did not discuss in public. There is not be the same pulsed MIG electronic and weld transfer concerns with most of the pulsed equipment sold > 2006.


CONCLUSION FOR THE FORD PLANT: I could waste my time and show you the numerous list of weld issues and the resolutions I provided for this plant. An ironic point also is Ford spends millions every year on training for robot weld applications such as this, and it's clearly evident that the management lack the technical ability to figure out the training that will attain the results they desire. I would hope that one day an intelligant, pragmatic Ford executive that sits in his ivory tower and does not have ego issues will read this stuff and will then come to the conclusion of where the responsibility lies and what has to be done.

 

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http://www.weldreality.com/glob-trans--actual.jpgAs I wrote the above Ford report, I was also involved with a tier one company that was using 0.052 (1.4 mm) weld wires on Ford truck frames that were typically 2 to 4 mm thick. This company was also using the same Lincoln pulsed MIG Lincoln equipment. They also went through the consequences of the pulsed arc instability, and they were unable to use high spray parameters required as a result of management selecting an oversize 0.052 wire. 

As they could not dial in the required MIG spray parameters, the robot programmers at the plant unknowingly dialled in lower "globular parameters" which started to cause all types of production and quality problems, (see frame plant report at this site).The globular transfer caused over 80% weld rework. The globular drops on the wire tips also caused extensive robot down time. 

A reasonable question that could be asked was which idiot at the Ford and Tier One company ordered the oversize 0.052 wire, and dont be surprised if the answer was found not in the management offices and engineering departments (no process ownership) but was found in the purchasing department. 

July 30-04. E Mail to Ed. Ref Miller Pulsed MIG issues.


 

 

 

 

Miller Accu-Pulse / Auto Axcess Issues.

 

Ed: Your description of arc sensitivity with high speed pulsed welds is exactly what I am experiencing with our robots and the new Miller Accu-Pulse process / Auto Axcess.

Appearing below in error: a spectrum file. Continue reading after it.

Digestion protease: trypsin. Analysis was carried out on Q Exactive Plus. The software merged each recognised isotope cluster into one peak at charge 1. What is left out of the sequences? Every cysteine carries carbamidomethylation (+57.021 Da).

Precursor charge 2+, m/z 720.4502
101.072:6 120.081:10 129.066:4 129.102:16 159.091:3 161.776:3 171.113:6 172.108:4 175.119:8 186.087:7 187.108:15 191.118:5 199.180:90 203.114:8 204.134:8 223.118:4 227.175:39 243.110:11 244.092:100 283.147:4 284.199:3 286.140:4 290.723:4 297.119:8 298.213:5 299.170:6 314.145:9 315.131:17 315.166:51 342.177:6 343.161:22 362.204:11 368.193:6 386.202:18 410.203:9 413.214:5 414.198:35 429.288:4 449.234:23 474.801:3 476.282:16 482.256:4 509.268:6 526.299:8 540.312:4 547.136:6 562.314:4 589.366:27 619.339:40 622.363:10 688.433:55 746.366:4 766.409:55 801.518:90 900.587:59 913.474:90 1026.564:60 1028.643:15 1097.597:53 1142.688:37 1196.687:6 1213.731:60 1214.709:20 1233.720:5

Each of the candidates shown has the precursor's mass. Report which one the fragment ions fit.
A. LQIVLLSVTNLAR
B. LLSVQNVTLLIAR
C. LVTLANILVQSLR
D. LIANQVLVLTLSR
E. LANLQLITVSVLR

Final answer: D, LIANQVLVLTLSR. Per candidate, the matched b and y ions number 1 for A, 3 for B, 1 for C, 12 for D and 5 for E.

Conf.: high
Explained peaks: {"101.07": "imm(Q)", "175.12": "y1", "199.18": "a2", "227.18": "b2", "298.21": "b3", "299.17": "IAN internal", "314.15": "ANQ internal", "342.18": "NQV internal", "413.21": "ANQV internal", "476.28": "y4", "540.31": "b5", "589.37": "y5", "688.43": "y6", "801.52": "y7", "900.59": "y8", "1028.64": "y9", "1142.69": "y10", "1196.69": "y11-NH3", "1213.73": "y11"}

The new auto bumpers we are welding are thin gage, 1/16 (1.6mm) HSLA and we have weld heat martensite concerns.

To minimize the weld heat into our parts, I tried to weld above 40 IPM with the Accu-Pulse using Miller's recommended weld settings we could not do the welds due to weld skipping and arc instability. 
We went to an 0.035 wire and could not get the travel speeds so we changed back to 0.045 wire (1.2mm) wire and had to run the pulsed arc with the arc length buried in the part. The small arc resulted in extensive weld spatter, also the part could not handle the pulsed weld transfer and with the resulting high weld heat we had weld burn through holes all over the place. 

With the disappointing Miller pulsed weld equipment results. we took your advice and changed the weld transfer mode to CV, using high circuit with the 0.045 wires. We are attaining 40 IPM travel rates and I have no spatter of any consequences on the parts. Also we are having no arc stability problems with the short circuit.m I hate to admit it but this is is another pulsed failure in my book. I am also pissed of at the fact that we could have got these short circuit weld results from much lower cost CV weld equipment without all the costly head aches.


Regards from a fan but a frustrated robot tech... G.S.


 

 

Please note I have not even touched the surface of the MIG weld issues that will occur in a robot weld cell, but I will tell you that I have covered the majority of the global MIG weld quality - productivity issues with the resolutions, in my Robot MIG Weld Best Practice - Process Control self teaching and training resources.

Please also visit the Robot Management Section and extensive robot advice in the pulsed MIG Equipment and in the weld Sections.